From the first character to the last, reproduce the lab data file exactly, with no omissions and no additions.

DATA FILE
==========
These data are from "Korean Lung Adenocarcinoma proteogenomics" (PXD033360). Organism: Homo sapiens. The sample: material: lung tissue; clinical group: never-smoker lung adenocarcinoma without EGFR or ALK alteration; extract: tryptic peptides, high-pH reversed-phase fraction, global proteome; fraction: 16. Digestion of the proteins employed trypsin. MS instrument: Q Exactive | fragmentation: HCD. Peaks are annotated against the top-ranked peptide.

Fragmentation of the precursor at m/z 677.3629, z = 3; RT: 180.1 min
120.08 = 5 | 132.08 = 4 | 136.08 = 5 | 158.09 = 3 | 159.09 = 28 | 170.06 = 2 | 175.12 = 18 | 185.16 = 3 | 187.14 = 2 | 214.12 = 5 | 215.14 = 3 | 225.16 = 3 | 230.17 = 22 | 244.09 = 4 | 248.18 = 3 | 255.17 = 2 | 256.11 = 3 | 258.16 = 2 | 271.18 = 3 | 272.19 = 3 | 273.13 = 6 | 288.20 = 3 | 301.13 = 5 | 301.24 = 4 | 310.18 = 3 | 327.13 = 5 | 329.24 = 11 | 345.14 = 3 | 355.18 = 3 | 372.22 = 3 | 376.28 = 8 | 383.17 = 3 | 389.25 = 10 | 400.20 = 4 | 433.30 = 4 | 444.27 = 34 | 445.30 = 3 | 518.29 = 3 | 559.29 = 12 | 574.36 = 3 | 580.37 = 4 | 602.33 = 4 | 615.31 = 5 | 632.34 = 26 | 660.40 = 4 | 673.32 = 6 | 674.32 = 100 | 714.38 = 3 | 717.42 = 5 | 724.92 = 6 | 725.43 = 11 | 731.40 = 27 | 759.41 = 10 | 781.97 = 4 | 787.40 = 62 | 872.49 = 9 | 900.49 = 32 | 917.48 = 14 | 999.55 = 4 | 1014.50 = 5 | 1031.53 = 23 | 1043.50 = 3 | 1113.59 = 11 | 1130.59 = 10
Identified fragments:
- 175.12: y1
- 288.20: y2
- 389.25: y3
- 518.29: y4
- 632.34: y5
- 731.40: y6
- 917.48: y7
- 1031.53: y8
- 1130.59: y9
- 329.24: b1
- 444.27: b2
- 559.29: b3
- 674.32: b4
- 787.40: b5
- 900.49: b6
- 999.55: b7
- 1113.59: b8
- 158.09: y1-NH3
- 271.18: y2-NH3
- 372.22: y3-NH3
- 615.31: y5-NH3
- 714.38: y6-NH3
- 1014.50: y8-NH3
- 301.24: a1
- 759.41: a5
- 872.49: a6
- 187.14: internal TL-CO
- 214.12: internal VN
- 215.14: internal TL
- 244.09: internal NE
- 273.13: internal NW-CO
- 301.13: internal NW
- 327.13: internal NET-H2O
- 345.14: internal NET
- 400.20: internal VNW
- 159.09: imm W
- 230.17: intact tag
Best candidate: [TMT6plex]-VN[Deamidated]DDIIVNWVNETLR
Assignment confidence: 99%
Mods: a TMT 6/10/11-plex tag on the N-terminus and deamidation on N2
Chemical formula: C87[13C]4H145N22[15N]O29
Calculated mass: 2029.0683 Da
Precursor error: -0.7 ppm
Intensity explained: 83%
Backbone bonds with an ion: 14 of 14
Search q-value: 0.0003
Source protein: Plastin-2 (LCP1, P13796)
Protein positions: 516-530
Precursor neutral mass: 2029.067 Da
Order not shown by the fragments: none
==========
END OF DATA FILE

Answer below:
These data are from "Korean Lung Adenocarcinoma proteogenomics" (PXD033360). Organism: Homo sapiens. The sample: material: lung tissue; clinical group: never-smoker lung adenocarcinoma without EGFR or ALK alteration; extract: tryptic peptides, high-pH reversed-phase fraction, global proteome; fraction: 16. Digestion of the proteins employed trypsin. MS instrument: Q Exactive | fragmentation: HCD. Peaks are annotated against the top-ranked peptide.

Fragmentation of the precursor at m/z 677.3629, z = 3; RT: 180.1 min
120.08 = 5 | 132.08 = 4 | 136.08 = 5 | 158.09 = 3 | 159.09 = 28 | 170.06 = 2 | 175.12 = 18 | 185.16 = 3 | 187.14 = 2 | 214.12 = 5 | 215.14 = 3 | 225.16 = 3 | 230.17 = 22 | 244.09 = 4 | 248.18 = 3 | 255.17 = 2 | 256.11 = 3 | 258.16 = 2 | 271.18 = 3 | 272.19 = 3 | 273.13 = 6 | 288.20 = 3 | 301.13 = 5 | 301.24 = 4 | 310.18 = 3 | 327.13 = 5 | 329.24 = 11 | 345.14 = 3 | 355.18 = 3 | 372.22 = 3 | 376.28 = 8 | 383.17 = 3 | 389.25 = 10 | 400.20 = 4 | 433.30 = 4 | 444.27 = 34 | 445.30 = 3 | 518.29 = 3 | 559.29 = 12 | 574.36 = 3 | 580.37 = 4 | 602.33 = 4 | 615.31 = 5 | 632.34 = 26 | 660.40 = 4 | 673.32 = 6 | 674.32 = 100 | 714.38 = 3 | 717.42 = 5 | 724.92 = 6 | 725.43 = 11 | 731.40 = 27 | 759.41 = 10 | 781.97 = 4 | 787.40 = 62 | 872.49 = 9 | 900.49 = 32 | 917.48 = 14 | 999.55 = 4 | 1014.50 = 5 | 1031.53 = 23 | 1043.50 = 3 | 1113.59 = 11 | 1130.59 = 10
Identified fragments:
- 175.12: y1
- 288.20: y2
- 389.25: y3
- 518.29: y4
- 632.34: y5
- 731.40: y6
- 917.48: y7
- 1031.53: y8
- 1130.59: y9
- 329.24: b1
- 444.27: b2
- 559.29: b3
- 674.32: b4
- 787.40: b5
- 900.49: b6
- 999.55: b7
- 1113.59: b8
- 158.09: y1-NH3
- 271.18: y2-NH3
- 372.22: y3-NH3
- 615.31: y5-NH3
- 714.38: y6-NH3
- 1014.50: y8-NH3
- 301.24: a1
- 759.41: a5
- 872.49: a6
- 187.14: internal TL-CO
- 214.12: internal VN
- 215.14: internal TL
- 244.09: internal NE
- 273.13: internal NW-CO
- 301.13: internal NW
- 327.13: internal NET-H2O
- 345.14: internal NET
- 400.20: internal VNW
- 159.09: imm W
- 230.17: intact tag
Best candidate: [TMT6plex]-VN[Deamidated]DDIIVNWVNETLR
Assignment confidence: 99%
Mods: a TMT 6/10/11-plex tag on the N-terminus and deamidation on N2
Chemical formula: C87[13C]4H145N22[15N]O29
Calculated mass: 2029.0683 Da
Precursor error: -0.7 ppm
Intensity explained: 83%
Backbone bonds with an ion: 14 of 14
Search q-value: 0.0003
Source protein: Plastin-2 (LCP1, P13796)
Protein positions: 516-530
Precursor neutral mass: 2029.067 Da
Order not shown by the fragments: none